Computational Particle Mechanics
GENERAL OBJECTIVES: Computational Particle Mechanics (CPM) is a quarterly journal with the goal of publishing full-length original articles addressing the modeling and simulation of systems involving particles and particle methods. The goal is to enhance communication among researchers in the applied sciences who use "particles'' in one form or another in their research.
SPECIFIC OBJECTIVES: Particle-based materials and numerical methods have become wide-spread in the natural and applied sciences, engineering, biology. The term "particle methods/mechanics'' has now come to imply several different things to researchers in the 21st century, including:
(a) Particles as a physical unit in granular media, particulate ﬂows, plasmas, swarms, etc.,
(b) Particles representing material phases in continua at the meso-, micro-and nano-scale and
(c) Particles as a discretization unit in continua and discontinua in numerical methods such as
Discrete Element Methods (DEM), Particle Finite Element Methods (PFEM), Molecular Dynamics (MD), and Smoothed Particle Hydrodynamics (SPH), to name a few.
CPM will focus on the above topics. We welcome works in a variety of applications including, but not limited to:
(a) Particulate and granular flow problems motivated by high-tech industrial processes such as those stemming from spray, deposition and printing processes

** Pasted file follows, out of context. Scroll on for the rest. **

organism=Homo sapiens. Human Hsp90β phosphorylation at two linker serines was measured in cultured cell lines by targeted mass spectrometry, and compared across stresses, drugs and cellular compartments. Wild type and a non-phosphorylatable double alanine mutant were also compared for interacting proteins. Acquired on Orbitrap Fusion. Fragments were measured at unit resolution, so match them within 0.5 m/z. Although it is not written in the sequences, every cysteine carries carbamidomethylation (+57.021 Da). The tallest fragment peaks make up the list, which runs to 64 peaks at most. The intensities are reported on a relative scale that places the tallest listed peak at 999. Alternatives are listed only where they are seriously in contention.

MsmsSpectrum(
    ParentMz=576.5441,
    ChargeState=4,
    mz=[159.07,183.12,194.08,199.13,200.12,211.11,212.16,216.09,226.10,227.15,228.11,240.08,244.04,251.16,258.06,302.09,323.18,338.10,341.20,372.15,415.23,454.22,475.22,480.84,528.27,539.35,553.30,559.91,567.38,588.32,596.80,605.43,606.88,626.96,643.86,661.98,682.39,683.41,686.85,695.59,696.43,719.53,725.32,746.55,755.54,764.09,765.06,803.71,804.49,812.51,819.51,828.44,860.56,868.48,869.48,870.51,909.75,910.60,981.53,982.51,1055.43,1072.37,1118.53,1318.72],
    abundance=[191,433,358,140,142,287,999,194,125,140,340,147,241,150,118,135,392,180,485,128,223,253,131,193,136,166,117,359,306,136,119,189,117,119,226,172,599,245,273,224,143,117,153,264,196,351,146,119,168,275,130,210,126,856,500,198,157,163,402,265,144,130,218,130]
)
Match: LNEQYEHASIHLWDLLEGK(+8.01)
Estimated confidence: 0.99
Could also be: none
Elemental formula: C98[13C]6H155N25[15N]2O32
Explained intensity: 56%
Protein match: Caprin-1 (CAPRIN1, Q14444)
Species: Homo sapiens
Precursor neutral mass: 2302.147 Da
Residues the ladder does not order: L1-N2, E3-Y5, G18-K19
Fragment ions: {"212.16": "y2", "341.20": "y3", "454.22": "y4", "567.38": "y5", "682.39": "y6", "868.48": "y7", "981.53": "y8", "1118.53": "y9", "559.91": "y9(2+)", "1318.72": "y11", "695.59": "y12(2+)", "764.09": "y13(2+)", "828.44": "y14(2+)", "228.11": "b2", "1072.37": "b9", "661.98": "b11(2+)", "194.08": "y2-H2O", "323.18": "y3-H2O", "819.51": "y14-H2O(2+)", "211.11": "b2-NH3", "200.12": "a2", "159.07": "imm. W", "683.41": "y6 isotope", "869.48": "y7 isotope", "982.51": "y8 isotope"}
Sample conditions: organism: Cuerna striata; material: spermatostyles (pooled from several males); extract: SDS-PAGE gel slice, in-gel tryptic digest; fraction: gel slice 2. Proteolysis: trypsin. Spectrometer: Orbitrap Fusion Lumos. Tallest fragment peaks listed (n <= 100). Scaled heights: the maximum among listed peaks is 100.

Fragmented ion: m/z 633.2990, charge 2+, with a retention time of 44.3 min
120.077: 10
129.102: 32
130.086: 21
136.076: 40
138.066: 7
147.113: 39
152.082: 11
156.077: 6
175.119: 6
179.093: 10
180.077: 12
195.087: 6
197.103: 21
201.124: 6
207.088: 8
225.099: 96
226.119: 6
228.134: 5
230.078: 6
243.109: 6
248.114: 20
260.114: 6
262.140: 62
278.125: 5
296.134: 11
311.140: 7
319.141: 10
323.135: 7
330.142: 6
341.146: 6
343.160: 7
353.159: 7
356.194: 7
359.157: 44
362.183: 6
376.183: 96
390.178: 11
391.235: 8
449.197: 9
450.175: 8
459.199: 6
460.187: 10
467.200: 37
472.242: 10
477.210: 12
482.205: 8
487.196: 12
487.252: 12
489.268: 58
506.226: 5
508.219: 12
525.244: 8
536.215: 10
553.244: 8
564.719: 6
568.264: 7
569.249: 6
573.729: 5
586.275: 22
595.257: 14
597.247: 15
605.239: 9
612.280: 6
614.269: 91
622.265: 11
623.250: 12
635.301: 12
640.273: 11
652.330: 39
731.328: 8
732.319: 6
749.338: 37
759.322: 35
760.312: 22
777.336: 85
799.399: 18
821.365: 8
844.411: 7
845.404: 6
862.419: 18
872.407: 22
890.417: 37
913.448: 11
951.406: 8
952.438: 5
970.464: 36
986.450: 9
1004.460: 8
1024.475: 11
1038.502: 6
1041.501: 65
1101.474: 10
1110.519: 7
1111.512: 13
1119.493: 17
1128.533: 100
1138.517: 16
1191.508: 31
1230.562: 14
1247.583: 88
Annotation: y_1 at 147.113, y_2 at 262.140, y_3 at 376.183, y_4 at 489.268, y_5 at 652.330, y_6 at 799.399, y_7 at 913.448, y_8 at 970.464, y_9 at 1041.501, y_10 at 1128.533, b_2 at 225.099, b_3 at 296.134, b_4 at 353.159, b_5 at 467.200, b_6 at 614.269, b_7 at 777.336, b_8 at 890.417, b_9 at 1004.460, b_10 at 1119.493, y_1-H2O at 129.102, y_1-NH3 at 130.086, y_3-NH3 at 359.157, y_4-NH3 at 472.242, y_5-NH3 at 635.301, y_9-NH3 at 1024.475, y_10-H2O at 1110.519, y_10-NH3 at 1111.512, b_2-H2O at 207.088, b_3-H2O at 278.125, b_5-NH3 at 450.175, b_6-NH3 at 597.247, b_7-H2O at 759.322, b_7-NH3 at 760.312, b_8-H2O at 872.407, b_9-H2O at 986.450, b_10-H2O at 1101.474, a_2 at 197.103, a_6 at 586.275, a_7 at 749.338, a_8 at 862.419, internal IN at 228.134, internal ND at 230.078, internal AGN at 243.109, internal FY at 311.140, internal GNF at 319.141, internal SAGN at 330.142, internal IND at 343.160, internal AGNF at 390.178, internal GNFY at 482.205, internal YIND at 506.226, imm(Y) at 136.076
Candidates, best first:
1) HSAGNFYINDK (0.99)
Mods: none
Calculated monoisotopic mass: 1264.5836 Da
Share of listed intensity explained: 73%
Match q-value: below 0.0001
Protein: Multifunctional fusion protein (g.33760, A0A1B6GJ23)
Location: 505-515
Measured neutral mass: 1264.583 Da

(b) Fluid-structure interaction problems accounting for free surface flow effects in civil and marine engineering (water jets, wave loads, ship hydrodynamics, debris flows, etc.),
(c) Coupled multiphysical phenomena involving solid, fluid, thermal, electromagnetic and optical systems
(d) Material design/functionalization using particles to modify base materials,
(e) Manufacturing processes involving forming, cutting, compaction, material processing,
(f) Biomedical engineering, involving cell mechanics, molecular dynamics and scale-bridging and
(g) Impact resulting in fracture and fragmentation.
An explicit/implicit Runge–Kutta-based PFEM model for the simulation of thermally coupled incompressible flows
Artificial neural network-based prediction of effective thermal conductivity of a granular bed in a gaseous environment
Smoothed particle hydrodynamics (SPH) simulation of impinging jet flows containing abrasive rigid bodies
- Journal Title
- Computational Particle Mechanics
- Volume 1 / 2014 - Volume 6 / 2019
- Print ISSN
- Online ISSN
- Springer International Publishing
- Additional Links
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